-Allows families to pay less at the pump
We’re here in the 21st century. Let us know when you decide to join us. https://t.co/gZzUjXeFxo
The administration was scheduled to announce the new policy Wednesday, but delayed the announcement by at least one day after the news broke Tuesday, The Washington Post reported.
"In the very near future, the Trump administration will begin taking the steps necessary to establish one set of national fuel-economy standards," Wheeler said, as POLITICO reported. "We embrace federalism and the role of the states, but federalism does not mean that one state can dictate standards for the nation," Wheeler continued.
The revoked waiver was also partly retaliation for a deal California struck with four automakers this summer. Ford, Honda, Volkswagen and BMW of North America agreed to emissions standards of 51 miles per gallon by 2026. The EPA and Transport Department criticized the move, and the Justice Department launched an anti-trust investigation into the deal, POLITICO reported.
"It's clear that the president felt very strongly about this," Thomas J. Pyle, president of pro-fossil fuel think tank the Institute for Energy Research, told The New York Times. "The actions of California and the other auto companies probably firmed up or hardened the president's resolve on this issue, so here we go."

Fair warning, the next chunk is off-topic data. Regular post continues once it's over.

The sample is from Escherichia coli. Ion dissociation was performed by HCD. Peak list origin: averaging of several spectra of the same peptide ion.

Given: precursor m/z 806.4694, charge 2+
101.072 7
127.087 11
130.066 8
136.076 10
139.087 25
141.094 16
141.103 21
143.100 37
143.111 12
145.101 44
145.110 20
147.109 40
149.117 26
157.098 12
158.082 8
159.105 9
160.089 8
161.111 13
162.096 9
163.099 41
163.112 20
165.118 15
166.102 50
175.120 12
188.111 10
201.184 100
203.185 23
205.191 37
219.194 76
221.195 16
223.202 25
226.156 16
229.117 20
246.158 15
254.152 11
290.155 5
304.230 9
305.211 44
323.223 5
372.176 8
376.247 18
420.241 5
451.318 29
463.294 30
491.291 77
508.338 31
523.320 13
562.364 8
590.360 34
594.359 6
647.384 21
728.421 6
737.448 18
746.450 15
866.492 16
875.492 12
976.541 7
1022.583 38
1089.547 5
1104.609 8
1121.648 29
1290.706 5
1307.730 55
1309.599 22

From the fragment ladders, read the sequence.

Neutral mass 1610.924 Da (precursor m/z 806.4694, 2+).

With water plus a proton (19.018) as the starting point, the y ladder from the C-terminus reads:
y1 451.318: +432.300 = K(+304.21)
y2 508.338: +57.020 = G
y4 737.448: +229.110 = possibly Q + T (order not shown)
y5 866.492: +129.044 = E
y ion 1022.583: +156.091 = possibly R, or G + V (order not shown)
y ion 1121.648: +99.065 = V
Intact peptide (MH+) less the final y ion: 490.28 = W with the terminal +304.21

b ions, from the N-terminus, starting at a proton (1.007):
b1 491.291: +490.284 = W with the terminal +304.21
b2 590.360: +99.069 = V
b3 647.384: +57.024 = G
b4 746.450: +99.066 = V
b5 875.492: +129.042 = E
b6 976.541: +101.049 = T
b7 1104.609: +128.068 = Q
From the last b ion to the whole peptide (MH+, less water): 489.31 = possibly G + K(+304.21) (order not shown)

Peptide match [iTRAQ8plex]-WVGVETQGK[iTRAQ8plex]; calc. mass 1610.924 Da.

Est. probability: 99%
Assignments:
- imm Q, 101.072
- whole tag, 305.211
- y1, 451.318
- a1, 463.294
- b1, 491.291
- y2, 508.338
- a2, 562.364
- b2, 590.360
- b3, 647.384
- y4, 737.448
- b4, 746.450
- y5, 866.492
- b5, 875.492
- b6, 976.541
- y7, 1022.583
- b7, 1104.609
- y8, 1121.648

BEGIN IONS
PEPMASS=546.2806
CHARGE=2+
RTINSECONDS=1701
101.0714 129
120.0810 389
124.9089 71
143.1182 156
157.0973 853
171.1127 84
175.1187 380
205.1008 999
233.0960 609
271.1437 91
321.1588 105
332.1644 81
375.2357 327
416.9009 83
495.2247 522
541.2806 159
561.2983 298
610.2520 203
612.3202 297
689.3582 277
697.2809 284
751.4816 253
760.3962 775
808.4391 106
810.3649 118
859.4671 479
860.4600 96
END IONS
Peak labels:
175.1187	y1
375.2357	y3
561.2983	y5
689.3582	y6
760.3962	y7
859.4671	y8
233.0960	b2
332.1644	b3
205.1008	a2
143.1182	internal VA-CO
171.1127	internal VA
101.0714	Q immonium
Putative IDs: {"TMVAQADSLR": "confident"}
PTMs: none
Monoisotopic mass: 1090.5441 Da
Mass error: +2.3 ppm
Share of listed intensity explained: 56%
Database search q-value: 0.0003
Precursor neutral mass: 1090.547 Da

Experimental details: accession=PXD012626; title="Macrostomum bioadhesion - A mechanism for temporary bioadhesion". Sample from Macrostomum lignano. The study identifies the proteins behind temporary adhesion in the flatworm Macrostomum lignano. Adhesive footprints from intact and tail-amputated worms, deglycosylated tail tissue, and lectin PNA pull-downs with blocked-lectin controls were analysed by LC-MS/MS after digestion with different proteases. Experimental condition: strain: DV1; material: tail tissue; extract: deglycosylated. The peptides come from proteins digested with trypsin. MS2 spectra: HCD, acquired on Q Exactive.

But environmental experts pointed out that the battle between California and the Trump administration could have global consequences.
Obama-era EPA air official Janet McCabe told POLITICO that climate change "is a 'y'all come' situation, where we need all the reasonable programs that we can get in place. And this is one of the most reasonable and impactful across the board," she said.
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Editor's note: The coronavirus that started in Wuhan has sickened more than 4,000 people and killed at least 100 in China as of Jan. 27, 2020. Thailand and Hong Kong each have reported eight confirmed cases, and five people in the U.S. have been diagnosed with the illness. People are hoping for a vaccine to slow the spread of the disease.
By Nancy Schimelpfening
- Nutrition experts say healthy eating is about making good choices most of the time.
- Treats like cookies can be eaten in moderation.
- Information like total calories, saturated fat, and added sugars can be used to compare which foods are relatively healthier.
- However, it's also important to savor and enjoy what you're eating so you don't feel deprived.
Yes, we know. Cookies aren't considered a "healthy" food by any stretch of the imagination.
When you see an actor in handcuffs, they're usually filming a movie. But when Jane Fonda, Ted Danson, Sally Field, and other celebrities were arrested in Washington, D.C., last fall, the only cameras rolling were from the news media.
As the Pacific Ocean becomes more acidic, Dungeness crabs, which live in coastal areas, are seeing their shells eaten away, according to a new study commissioned by the National Oceanic and Atmospheric Administration (NOAA).